Some U.S. commanders believe the area contains insurgent training camps and high-ranking members of the Iraq arm of the Al Qaeda terrorist network, including its leader, Abu Musab Zarqawi. As of early today, no camps or Al Qaeda leaders had been found.

Please visit The Fourth Rail for more information on Operation Matador. Information the SAEN won't report.


Mike Thomas writes the following comment to this post:
Sorry, but the news sounds pretty dismal to me. And never ending.

Mike has unwittingly bolstered my argument that the SAEN's coverage of Iraq is just short of criminal. Bob Rivard has forced his paper to color the news from Iraq to conform to his personal views about the situation. I don't know if he just doesn't like President Bush or doesn't believe freedom in the Middle East is worth fighting for, or both, but he has forsaken his journalistic integrity in pursuit of partisan goals, and he is dragging everyone at the paper down with him. So, Mike, this is just for you. When you get done reading all the links I am supplying, come back here and tell me you honestly don't think progress is being made in Iraq and that the SAEN's biased coverage of Iraq is justified. If you can honestly tell me that nothing good happens in Iraq then go for it. Please follow these links to Arthur Chrenkoff's "Good News from Iraq" series:
part 1
part 2
part 3
part 4
part 5
part 6
part 7
part 8
part 9
part 10
part 11
part 12
part 13
part 14
part 15
part 16
part 17
part 18
part 19
part 20
part 21
part 22
part 23
I have never said that there aren't bad things happening in Iraq, and the SAEN should report them. What I have said, and proven, is that there are good things going on in Iraq and the SAEN should, but won't report them, and anybody who can't admit that positive things are happening in Iraq isn't being honest. It's that simple.

You can read about the hope that Iraqis have for their country over at Free Iraqi. Somehow I am guessing he knows more about it than us.
Sorry, but the news sounds pretty dismal to me. And never ending.
Of course the news as reported by outfits like the SAEN is dismal, but we here at SAEN Watch have reported tons of good news from Iraq including in the post. Operation Matador is going great. Furthermore, nobody said this would be quick and easy. In the first month after D-day the allies lost 60,000 soldiers. It's a good thing today's press wasn't around then or the Third Reich would still be around. Many on the left call Iraq a quagmire and want us to leave so tell me, what happens if we leave? Won't that embolden the terrorist, much as our failure to act in the 80s and 90s did? What happens to American prestige if we are suddenly shown to run from a tough fight? How will allies like South Korea or Taiwan feel when they realize they can't count on us. Finally, when did freedom become so unimportant to the left that it isn't worth fighting for?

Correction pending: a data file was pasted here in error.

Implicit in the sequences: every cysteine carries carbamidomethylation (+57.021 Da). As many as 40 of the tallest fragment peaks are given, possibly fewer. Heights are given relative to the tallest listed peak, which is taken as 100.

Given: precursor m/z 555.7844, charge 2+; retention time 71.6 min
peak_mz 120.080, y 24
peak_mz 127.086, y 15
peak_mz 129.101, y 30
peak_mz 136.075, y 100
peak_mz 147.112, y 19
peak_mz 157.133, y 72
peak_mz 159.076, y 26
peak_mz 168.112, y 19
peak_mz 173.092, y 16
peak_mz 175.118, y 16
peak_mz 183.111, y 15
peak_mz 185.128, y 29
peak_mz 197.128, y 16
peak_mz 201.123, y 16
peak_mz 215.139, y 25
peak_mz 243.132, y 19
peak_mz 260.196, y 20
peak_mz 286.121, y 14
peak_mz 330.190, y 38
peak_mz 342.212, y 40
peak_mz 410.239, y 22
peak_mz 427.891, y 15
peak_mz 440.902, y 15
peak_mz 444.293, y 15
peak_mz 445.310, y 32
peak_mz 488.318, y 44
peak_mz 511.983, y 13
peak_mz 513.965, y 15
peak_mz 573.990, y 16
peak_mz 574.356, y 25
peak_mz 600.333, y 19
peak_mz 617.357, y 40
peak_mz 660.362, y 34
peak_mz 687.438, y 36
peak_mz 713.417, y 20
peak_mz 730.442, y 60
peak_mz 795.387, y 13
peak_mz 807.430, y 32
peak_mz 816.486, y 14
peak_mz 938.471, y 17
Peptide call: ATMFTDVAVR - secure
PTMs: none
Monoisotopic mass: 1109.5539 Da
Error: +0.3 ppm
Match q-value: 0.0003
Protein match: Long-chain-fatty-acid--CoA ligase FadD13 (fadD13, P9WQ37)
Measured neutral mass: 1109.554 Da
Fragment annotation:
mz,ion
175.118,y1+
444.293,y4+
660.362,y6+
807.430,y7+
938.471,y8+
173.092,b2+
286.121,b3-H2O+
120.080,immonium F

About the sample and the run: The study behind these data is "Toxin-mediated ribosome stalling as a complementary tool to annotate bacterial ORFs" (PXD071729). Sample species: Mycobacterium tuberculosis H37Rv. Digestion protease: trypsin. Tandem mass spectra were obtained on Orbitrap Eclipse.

I gotta admit, Commando, that I admire your tenacity. Of course, I disagree with your assessment of the press coverage and, as importantly, your view of developments in Iraq. And while you reference WWII in your most recent post, I couldn't help thinking of Vietnam instead. Your concern about American prestige and emboldening the enemy is a loud echo of the arguments in support of staying the course in Vietnam year after year.

Please note that I'm not suggesting Iraq is our Vietnam. Nothing of the sort; the Iraqi war is its own unique event.

I appreciate your comments. I was not really attempting to compare WWII and Iraq. I was only trying to point out how silly it is for the press in this country and many on left to scream quagmire because of the number of KIAs in Iraq when you compare it to WWII. Besides, just because the press rarely reports good news from Iraq does not mean it isn't happening as we show on the blog regularly. Bottom line: why can't the SAEN report a fair and blances picture of Iraq? Is that asking to much?
What I find most incredible is that here I am saying that there are good things happening in Iraq and there are bad things happening in Iraq, but I have yet to hear one of the critics of this post even admit that somewhere in some tiny corner of Iraq there might be something good happening. So who is more close-minded?